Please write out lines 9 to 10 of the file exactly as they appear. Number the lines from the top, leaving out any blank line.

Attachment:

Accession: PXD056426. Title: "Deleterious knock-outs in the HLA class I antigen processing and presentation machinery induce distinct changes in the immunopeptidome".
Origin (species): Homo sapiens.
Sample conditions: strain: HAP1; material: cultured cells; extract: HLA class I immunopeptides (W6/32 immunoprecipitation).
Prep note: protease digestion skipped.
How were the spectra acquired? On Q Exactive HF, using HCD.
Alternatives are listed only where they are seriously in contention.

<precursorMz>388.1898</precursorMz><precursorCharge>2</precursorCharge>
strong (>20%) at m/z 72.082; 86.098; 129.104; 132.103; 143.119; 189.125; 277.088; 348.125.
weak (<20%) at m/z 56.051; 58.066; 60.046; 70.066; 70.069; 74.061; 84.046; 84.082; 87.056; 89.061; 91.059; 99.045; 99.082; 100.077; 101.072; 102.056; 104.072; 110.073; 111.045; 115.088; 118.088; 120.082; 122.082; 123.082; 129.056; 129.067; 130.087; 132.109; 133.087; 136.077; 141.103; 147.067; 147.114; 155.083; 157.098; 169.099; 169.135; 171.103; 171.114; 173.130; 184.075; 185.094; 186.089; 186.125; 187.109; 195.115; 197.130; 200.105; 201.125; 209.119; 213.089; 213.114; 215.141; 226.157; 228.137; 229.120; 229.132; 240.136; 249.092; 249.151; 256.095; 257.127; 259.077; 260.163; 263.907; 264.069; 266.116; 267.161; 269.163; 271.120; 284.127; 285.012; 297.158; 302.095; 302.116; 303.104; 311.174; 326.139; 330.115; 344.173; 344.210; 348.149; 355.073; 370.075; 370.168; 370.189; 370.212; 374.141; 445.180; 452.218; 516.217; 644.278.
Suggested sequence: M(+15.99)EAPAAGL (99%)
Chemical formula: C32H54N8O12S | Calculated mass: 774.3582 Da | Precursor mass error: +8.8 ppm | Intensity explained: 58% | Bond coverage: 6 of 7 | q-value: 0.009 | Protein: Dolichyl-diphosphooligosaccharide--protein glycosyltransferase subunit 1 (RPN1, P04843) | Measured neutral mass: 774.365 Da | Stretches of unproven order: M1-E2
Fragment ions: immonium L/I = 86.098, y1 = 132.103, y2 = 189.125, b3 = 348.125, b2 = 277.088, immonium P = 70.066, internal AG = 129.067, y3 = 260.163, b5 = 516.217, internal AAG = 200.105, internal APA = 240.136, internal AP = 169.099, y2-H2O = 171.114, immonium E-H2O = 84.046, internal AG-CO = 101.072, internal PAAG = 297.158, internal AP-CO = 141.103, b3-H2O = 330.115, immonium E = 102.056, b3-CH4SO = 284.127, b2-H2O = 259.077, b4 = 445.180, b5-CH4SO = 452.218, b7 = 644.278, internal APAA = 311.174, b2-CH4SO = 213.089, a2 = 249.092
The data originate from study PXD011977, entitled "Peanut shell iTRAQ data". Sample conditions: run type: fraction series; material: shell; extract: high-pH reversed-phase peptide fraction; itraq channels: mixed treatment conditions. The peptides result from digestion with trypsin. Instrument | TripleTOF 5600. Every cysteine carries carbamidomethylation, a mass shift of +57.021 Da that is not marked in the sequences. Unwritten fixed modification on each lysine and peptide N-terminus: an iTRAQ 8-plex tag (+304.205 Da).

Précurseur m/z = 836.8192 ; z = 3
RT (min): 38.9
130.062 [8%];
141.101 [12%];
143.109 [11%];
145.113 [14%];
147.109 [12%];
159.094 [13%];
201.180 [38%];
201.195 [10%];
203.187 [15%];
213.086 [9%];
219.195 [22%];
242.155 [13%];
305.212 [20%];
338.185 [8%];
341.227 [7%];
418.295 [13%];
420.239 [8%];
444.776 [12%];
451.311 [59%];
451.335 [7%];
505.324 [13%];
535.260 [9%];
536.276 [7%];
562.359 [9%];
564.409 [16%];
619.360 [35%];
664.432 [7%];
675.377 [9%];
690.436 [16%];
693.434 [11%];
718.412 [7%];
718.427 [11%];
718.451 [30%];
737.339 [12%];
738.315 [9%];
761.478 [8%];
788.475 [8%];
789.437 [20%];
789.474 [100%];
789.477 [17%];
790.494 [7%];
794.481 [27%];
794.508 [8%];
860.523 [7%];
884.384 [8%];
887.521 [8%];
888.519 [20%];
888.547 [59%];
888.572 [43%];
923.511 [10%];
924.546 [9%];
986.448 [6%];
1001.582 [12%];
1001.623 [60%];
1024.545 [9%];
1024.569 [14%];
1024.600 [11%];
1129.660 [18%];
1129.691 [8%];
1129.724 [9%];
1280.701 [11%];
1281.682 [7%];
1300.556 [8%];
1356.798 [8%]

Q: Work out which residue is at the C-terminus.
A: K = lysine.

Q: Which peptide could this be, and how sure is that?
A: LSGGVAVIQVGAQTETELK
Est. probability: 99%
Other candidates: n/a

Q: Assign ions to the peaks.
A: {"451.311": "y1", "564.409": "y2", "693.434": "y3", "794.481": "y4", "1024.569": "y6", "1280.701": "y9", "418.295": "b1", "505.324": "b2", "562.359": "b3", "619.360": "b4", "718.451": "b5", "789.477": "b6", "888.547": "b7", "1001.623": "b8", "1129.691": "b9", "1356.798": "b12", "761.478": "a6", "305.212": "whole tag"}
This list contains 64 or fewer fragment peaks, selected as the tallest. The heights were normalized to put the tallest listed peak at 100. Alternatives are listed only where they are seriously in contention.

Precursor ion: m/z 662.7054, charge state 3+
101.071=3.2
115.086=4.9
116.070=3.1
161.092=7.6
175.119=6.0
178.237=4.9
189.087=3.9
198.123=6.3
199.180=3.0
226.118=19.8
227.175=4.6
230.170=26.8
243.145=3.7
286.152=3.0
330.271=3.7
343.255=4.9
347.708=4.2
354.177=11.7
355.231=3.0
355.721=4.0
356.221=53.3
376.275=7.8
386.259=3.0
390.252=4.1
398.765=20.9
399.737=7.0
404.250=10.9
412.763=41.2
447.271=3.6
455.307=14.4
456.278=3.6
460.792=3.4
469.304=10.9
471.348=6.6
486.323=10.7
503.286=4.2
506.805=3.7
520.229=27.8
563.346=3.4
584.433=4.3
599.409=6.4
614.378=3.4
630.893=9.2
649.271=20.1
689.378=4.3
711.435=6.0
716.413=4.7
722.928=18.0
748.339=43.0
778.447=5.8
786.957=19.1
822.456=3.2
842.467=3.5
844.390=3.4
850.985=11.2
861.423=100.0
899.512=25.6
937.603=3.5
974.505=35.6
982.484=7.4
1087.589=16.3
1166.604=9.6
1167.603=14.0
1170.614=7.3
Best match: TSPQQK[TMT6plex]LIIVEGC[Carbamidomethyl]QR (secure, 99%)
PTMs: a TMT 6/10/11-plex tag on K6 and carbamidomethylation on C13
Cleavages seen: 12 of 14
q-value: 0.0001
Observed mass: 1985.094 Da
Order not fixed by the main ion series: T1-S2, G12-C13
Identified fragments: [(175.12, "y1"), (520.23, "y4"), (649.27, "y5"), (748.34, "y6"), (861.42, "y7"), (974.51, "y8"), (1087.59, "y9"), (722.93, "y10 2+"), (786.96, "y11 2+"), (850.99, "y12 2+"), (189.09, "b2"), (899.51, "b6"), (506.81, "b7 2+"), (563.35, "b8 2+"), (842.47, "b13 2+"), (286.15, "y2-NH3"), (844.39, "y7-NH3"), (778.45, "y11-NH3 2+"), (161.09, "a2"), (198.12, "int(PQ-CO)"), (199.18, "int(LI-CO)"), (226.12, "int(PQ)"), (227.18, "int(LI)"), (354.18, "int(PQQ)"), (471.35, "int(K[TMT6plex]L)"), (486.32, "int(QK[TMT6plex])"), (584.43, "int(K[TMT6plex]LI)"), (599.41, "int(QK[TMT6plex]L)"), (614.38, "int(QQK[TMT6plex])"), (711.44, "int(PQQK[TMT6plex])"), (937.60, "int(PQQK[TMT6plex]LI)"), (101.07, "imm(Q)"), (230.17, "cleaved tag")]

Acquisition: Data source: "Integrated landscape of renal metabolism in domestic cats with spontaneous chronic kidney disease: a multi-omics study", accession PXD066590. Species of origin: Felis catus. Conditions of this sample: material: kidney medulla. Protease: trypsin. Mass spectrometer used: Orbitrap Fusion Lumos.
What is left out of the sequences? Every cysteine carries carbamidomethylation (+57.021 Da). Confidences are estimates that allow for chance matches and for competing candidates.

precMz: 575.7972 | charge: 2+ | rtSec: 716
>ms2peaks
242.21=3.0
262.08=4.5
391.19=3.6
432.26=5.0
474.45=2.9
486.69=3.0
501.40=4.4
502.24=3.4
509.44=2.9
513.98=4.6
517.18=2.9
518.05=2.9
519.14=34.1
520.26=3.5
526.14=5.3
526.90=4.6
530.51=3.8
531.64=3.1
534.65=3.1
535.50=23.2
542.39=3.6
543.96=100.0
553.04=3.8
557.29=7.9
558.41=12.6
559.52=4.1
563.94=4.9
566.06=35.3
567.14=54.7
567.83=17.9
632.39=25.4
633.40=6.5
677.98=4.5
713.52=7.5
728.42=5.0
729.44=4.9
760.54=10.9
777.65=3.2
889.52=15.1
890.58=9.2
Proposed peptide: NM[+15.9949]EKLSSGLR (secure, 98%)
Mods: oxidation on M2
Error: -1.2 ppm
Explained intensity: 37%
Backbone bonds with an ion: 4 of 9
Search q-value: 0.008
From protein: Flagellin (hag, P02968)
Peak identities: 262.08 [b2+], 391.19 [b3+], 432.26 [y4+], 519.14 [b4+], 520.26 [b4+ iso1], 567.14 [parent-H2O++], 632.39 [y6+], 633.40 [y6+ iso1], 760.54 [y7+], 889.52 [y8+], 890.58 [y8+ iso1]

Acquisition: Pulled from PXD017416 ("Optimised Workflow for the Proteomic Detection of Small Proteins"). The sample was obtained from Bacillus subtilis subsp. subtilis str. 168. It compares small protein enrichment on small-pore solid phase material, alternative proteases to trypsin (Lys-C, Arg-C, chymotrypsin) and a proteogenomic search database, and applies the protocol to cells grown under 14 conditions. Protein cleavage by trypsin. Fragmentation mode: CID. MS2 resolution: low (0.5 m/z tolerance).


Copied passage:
weak (<20%) at m/z 56.051; 58.066; 60.046; 70.066; 70.069; 74.061; 84.046; 84.082; 87.056; 89.061; 91.059; 99.045; 99.082; 100.077; 101.072; 102.056; 104.072; 110.073; 111.045; 115.088; 118.088; 120.082; 122.082; 123.082; 129.056; 129.067; 130.087; 132.109; 133.087; 136.077; 141.103; 147.067; 147.114; 155.083; 157.098; 169.099; 169.135; 171.103; 171.114; 173.130; 184.075; 185.094; 186.089; 186.125; 187.109; 195.115; 197.130; 200.105; 201.125; 209.119; 213.089; 213.114; 215.141; 226.157; 228.137; 229.120; 229.132; 240.136; 249.092; 249.151; 256.095; 257.127; 259.077; 260.163; 263.907; 264.069; 266.116; 267.161; 269.163; 271.120; 284.127; 285.012; 297.158; 302.095; 302.116; 303.104; 311.174; 326.139; 330.115; 344.173; 344.210; 348.149; 355.073; 370.075; 370.168; 370.189; 370.212; 374.141; 445.180; 452.218; 516.217; 644.278.
Suggested sequence: M(+15.99)EAPAAGL (99%)